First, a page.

BRING IT TO BARB Answering your questions on mental health, relationships and life issues


Dear Barb,

My husband and I have saved for retirement all our life. Many of our friends have been going on trips and enjoying their nest egg, yet my husband is reluctant to push the button to go on any expensive trips with other couples or together. The past two years it seems he is almost stingier and more miserly than when we were both working. Do you know why my husband would have such an aversion to enjoying his money?


Travel Deprived

Dear Deprived,

There can be several reasons for this reluctance to spend down one’s savings. Some retirees, especially those with considerable amounts of money tucked away, may plan on leaving a portion of their savings to their heirs or charity. Many are no doubt being cautious because they fear they’ll incur large medical expenses late in life or they’ll run through their savings too early and have to scrimp in their final years. But the most common reason may simply be the difficult task of making the transition from saving to spending. After years of thrift, they have developed an extreme reluctance to spend, or a condition called “spendaphobia,” which makes it difficult for them to loosen their purse strings and enjoy the benefits of all those years of saving for right now, their later years.

There was a study in 2016 of retiree spending habits and they found that with the exception of those of modest means, retirees on average were spending less than they could actually afford. Wealthy retirees were spending less than half of the amount of their savings and other resources. Last year when researchers examined the spending and savings of thousands of people who retired in the early 1990s, they not only found that most of these retirees still had at least half of their retirement savings remaining after nearly 20 years of retirement, but many actually had a larger nest egg than when they entered retirement.

Assuming you’ve planned to comfortably retire, and there are no other underlying issues that have not been addressed as a barrier, this apprehension your husband may be exhibiting isn’t a surprise given our current economic instability. You need to be on the same page or at least in the same book as to your future years together. By now you should have established your common interests, right? What is on your bucket lists? Do you even have a bucket list? If not, I suggest you begin creating one. Any dreams you each have should be verbalized and written down. Start with planning a short trip for no more than three days, maybe four days tops. Take the lead and do some of the legwork by researching the details of the trip. Be sure to include many of his favorite activities and eateries. Once the ball gets rolling it suddenly picks up speed and begins rolling faster and faster and soon it becomes more fun to plan trips together and it unlocks all kinds of experiences and a variety of things to do. The apprehension you’ll feel when planning a trip will be similar to getting on a roller coaster ride at a theme park; you feel very anxious and uncomfortable during the first 20 or 30 seconds, but soon you realize everything feels “ok” and as time goes by you adjust to the butterflies in your stomach and the sweaty palms begin to subside and you relax and enjoy the ride. I would label this apprehension as withdrawal symptoms for the addiction of “scrimping” — on every single facet of your life. Why would you allow your partner to suffer in a lonely self-imposed addiction? Time is of the essence, so get crackin’. Keep accurate records with credit card confirmation numbers. Organize contact phone numbers for hotels, events and reservations. Organization really eliminates any future stress during your trip planning process since many tours and restaurants are closed on certain days. The library, as well as bookstores, have plenty of good trip planning ideas once you pick a destination. My recommendation to you is gently lead by example. He will undoubtedly love the outcome! Self-deprivation is not an accident — it is caused!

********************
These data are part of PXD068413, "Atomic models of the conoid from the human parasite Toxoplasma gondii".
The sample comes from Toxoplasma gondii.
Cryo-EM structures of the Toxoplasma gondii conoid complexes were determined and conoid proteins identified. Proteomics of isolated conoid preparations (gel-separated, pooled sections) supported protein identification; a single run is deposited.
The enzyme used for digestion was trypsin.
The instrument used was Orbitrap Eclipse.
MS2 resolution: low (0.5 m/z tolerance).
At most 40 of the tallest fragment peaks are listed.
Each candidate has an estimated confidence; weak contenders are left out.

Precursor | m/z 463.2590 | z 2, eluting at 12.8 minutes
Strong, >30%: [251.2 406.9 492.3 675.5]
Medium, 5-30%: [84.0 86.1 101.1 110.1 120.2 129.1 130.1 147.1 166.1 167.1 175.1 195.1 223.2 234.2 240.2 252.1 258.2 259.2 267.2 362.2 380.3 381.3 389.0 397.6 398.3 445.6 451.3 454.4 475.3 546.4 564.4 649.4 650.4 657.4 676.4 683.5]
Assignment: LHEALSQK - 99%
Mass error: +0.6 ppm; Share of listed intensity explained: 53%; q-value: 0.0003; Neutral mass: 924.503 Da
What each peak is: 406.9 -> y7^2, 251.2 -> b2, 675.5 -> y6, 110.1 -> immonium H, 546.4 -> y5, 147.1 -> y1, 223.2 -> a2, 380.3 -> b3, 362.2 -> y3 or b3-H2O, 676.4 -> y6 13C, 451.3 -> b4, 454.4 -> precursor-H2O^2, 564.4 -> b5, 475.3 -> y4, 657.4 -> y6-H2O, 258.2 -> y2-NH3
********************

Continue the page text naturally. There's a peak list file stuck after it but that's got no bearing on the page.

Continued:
Barb Rock is a mental health counselor for the House of Matthew Homeward Bound program in Tacoma, and the published author of “Run Your Own Race: Happiness after 50.” Send any questions related to mental health, relationships or life issues to her at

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